Only when the trial finished could the healing begin. I navigated a possible reconstruction, finding the right prosthetic, taking in every precious moment with my daughter that I could, and returning to work. That was tough. Not just because of the exhaustion of a full-time shift and my treatment-acquired brain fog, but because we were constantly transporting patients who were in their end stages of cancer — the drawn-out, gut-wrenching, body and soul destroying parts. The projection of those scenarios on myself and my loved ones was horrifying. So I did the only things I knew to do: act with empathy and share my experience.
Just before my 50th birthday, I had my routine mammogram. There was a lump. Knowing how last time went, I postponed my hospital appointment and spent Friday night dancing, Saturday at a winery, and Sunday on a motorcycle in the hills above the city. Come Monday morning, my cup was full enough to face the music that was a second mastectomy and many more rounds of chemo. This time, I was stronger, smarter, fought just as hard, and survived again.
Around 2018, I joined the Australian band of Casting for Recovery and since then, we have developed a committee of volunteers and are organizing and raising funds for retreats for fellow cancer survivors. I haven’t gone out and changed the world or climbed Kilimanjaro, but I have made some cancer patients’ journeys a little more comfortable. My journey has been tough — and I definitely have survivor’s guilt — but I am so grateful for what I’ve come out with. I have an amazing daughter, the best dog in the world, wonderful friends, a dad that watches me like a hawk, and a grandson who shines like the sun and thinks I’m the bee’s knees. Despite it all, my life is good.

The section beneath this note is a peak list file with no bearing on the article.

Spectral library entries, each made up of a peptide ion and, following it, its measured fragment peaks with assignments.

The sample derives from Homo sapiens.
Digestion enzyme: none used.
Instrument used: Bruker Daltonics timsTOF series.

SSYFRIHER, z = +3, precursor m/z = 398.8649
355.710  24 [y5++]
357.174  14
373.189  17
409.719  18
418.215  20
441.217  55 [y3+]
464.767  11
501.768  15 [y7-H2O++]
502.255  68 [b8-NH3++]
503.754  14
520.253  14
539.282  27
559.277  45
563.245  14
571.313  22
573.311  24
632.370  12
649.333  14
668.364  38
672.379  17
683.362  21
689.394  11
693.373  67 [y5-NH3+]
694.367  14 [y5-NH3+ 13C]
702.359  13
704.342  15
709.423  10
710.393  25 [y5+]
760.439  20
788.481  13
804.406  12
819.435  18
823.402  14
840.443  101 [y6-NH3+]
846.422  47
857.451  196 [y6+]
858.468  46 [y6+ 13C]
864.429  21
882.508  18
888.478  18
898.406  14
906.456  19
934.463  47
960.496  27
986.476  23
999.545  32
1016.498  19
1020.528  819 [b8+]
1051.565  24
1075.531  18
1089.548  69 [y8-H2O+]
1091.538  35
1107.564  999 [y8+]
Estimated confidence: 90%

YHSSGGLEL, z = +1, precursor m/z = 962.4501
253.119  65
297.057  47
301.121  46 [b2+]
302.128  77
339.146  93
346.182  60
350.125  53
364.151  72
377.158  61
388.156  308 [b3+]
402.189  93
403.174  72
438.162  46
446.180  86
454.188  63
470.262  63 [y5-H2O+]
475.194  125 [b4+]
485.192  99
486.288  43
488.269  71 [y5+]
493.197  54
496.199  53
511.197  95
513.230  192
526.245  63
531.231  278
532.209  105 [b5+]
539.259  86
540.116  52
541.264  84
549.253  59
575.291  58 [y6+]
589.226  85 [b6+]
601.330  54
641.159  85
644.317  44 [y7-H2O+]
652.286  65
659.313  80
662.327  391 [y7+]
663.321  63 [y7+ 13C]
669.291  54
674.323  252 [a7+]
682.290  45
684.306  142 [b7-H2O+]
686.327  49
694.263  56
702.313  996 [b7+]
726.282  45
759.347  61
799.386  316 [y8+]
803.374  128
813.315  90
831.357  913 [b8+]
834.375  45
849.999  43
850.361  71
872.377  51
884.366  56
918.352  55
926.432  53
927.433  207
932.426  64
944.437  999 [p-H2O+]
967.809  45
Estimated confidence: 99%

“I don’t know that you ever recover from cancer but I am alive and I am living.” – Cherrie Ninness

Three years ago, I watched my best friend be diagnosed with and taken over by stage 4 colon cancer. Not long after she passed, I was diagnosed with breast cancer. I caught it early enough that there was no need for chemo or radiation, and I got to keep my hair. To the casual observer — and those close to me – I didn’t appear sick. But I was. I lost pieces of myself, physically and mentally, with surgery after surgery to remove the cancer. Even with the love and support of my friends and family, it was incredibly difficult to wrap my head around that trauma.
It wasn’t until I got connected with Casting for Recovery that I was able to escape the isolated space that cancer left me in. When my guide — my good friend Katie — took me out into the water, she held my arm and guided my line cast after cast. I sweated as I fought the current, slipped on rocks, swatted at a constant barrage of insects, and endlessly threw my line out — reeling in nothing but frustration. Katie could tell I was struggling and gently reminded me to let the river flow through me. One of cancer’s life lessons struck home: the unknown is scary and can make you feel out of control. But if you have someone leading you in with kindness, patience, and trust, you’ll be okay.
A year after my initial diagnosis, my daughter and I celebrated by taking the trip we had planned for the previous summer. We traveled across Europe, taking in the greenest, most breathtaking scenery we could find. And I ended every day with my list of “gratefuls.” Some days, I’d simply be grateful for getting to feed some birds and squirrels that morning. Others, it was my ability to breathe or that my body was healed and strong. Every day I was grateful for my daughter. My cancer journey was not as bad as others, but it changed me and taught me countless lessons about trust, patience, self-love, and the precious gift of time.
“I learned at a very young age that you either become a victim or a thriver. Time and time again, I have chosen to always be the latter.” – Rachael Laya Hoffman